Dossier Project cofounder, Linda Chung, has written a thoughtful article on Allison Mack entitled A Very Sad Day in History and a Reflection of Our Society Today – the sad day being June 30, 2021, the day when Mack was sentenced to three years in prison.
Chung, 51, a former lawyer, is currently in the financial services industry. She knew Mack personally from having taken NXIVM training sessions together over four years. Chung believes “Allison was betrayed by her government, the legal system, the media, and some of her former friends” but presumably not by her former friend and master, Keith Raniere.
I am reprinting below a substantial portion of her article with my comments interspersed to encourage debate.
Linda Chung: Allison is a victim in this case. But not in the way most people perceive…. Allison Mack is not the person the media has portrayed her to be. Her name is now forever associated with a “sex cult.”…
I believe Allison plead guilty because she faced more possible jail time if she chose to go to trial instead of accepting a plea deal.
In her article, Linda Chung writes about how 97% of federal criminal convictions come through plea bargains, which she calls “government coercion” – and which is also “known as the “trial penalty.”
This is when a defendant is offered a lighter sentence before trial compared to after trial. In Allison’s case (like most other federal cases), there is immense pressure from the government to take a plea deal. It is understandable why she did take a plea deal and renounced Keith. Yet this decision is so tragic because I believe she was not guilty of any crimes.
Allison’s view of Raniere changed. Once, they were kisses sweeter than wine. Somehow, perhaps under the coercive control of the government, Allison began to realize they had turned to vinegar.
Chung: Allison also probably realized that she would not get a fair trial as a co-defendant of Keith Raniere’s. She, along with his other co-defendants, accepted plea deals shortly after Keith was charged with possession of child pornography.
Parlato: Once the government announced they had child porn charges – which occurred about a year after Raniere’s arrest – all his codefendants (who had previously stuck together aided by Bronfman-paid attorneys) fell like dominoes and took plea deals leaving Raniere to stand trial alone.
Chung: However, now it is clear and conclusively proven by forensic experts that the “child porn” evidence was actually planted and photos were altered while in FBI government possession (which will come out in court shortly).
Parlato: Chung does not state how or to whom this was conclusively proven – other than herself and other Raniere supporters. Did the FBI tamper with child porn evidence? Raniere’s defense team retained three forensic experts who prepared reports indicating they believe tampering occurred. However, these have not been submitted to scrutiny nor have the authors stood for cross-examination in an evidentiary hearing. They have also not been officially submitted to the prosecution for rebuttal.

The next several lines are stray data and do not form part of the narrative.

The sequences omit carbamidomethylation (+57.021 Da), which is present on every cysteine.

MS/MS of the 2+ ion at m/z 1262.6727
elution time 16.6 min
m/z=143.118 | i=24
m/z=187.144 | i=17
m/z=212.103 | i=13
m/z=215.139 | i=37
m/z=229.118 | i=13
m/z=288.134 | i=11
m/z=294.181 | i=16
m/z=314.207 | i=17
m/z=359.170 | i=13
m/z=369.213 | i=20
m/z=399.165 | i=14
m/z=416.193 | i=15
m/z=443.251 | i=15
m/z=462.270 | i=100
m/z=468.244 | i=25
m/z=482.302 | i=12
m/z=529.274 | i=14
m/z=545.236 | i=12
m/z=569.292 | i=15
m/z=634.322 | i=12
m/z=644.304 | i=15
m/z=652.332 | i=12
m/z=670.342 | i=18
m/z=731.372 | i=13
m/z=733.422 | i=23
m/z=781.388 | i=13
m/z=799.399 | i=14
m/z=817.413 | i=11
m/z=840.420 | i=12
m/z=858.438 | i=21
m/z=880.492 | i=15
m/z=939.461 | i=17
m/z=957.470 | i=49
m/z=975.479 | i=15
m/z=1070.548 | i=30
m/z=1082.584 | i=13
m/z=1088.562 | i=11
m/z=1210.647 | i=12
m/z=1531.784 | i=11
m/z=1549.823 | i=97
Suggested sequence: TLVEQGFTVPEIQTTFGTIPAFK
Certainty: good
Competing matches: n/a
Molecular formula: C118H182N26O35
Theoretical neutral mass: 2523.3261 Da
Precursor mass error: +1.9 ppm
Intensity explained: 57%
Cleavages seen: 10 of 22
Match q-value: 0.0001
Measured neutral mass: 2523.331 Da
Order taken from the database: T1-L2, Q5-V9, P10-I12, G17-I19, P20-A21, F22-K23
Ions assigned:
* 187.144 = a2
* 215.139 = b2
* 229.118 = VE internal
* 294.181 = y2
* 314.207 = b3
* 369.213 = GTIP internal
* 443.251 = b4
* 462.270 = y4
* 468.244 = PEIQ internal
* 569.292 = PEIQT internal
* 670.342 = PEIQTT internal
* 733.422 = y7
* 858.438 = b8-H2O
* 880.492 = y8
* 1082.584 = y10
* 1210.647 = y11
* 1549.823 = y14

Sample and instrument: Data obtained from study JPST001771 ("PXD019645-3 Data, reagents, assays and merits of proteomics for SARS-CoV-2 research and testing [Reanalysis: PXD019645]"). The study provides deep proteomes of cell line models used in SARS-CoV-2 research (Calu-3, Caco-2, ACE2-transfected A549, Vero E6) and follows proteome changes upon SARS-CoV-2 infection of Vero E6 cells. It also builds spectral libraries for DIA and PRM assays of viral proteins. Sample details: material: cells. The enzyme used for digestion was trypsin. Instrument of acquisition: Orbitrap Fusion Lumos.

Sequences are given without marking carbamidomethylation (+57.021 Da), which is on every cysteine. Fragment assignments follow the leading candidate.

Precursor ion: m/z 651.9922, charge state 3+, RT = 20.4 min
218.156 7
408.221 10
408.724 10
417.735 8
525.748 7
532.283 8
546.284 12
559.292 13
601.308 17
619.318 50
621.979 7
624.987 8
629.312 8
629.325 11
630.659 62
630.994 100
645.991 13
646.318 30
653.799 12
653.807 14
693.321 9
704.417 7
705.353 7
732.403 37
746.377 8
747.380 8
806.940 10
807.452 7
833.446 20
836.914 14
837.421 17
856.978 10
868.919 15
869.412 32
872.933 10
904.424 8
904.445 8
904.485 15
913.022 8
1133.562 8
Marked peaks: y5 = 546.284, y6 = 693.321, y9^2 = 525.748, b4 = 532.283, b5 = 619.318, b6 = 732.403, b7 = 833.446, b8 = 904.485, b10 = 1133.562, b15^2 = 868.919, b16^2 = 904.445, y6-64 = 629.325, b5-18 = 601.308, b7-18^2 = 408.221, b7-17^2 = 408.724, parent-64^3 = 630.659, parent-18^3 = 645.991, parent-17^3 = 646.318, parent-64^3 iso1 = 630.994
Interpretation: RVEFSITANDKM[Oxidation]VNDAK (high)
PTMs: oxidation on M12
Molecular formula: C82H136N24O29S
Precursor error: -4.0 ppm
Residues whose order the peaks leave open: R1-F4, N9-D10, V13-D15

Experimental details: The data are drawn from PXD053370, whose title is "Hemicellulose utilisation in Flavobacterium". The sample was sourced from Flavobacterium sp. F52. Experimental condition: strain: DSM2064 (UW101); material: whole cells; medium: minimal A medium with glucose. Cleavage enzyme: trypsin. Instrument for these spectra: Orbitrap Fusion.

For almost a year supporters of Raniere said they planned to file a Rule 33 motion for a new trial based on this new evidence. Their deadline is June 19, 2022 to do so, or lose the claim. If and when they do file the Rule 33 motion, then we will see if there is conclusive evidence of tampering. I look forward to the filing. In the meantime, I cannot say it is anywhere near conclusive.
Chung: … Allison was probably advised by her lawyers to accept a plea deal because it is very difficult to defend against a child pornography charge because the evidence is supposedly dispositive and because of the tremendous prejudice it evokes.
Parlato: And her lawyers were right. She would have been convicted of sex trafficking and have gotten a minimum 15-year sentence instead of the three years she got.
Chung:… People ask why would a person take a plea deal if they are not guilty? What would you do if you faced a much longer prison sentence if you went to trial instead of a plea deal?
Imagine this scenario: You are part of women’s secret sorority with some unconventional practices. The government presents you with two choices: 1) Disagree with the government’s narrative and face arrest and a potential long prison time or 2) Agree with the government’s narrative and say you are a victim of Keith Raniere to avoid arrest and prison time. Even if you knew you did not commit any crimes, which would you choose?
Is it possible that the government believed the stories of a few women (who either faced prison time or public shaming, or wanted fame and money) because prosecutors wanted to win this big, high-profile criminal case? Imagine this scenario: A young prosecutor who was in charge of a very high-profile case had no hard evidence to support the crimes and was relying mainly on a few witnesses. Is it possible that the government overstepped its authority and criminalized sexual behavior because it was perceived as unconventional?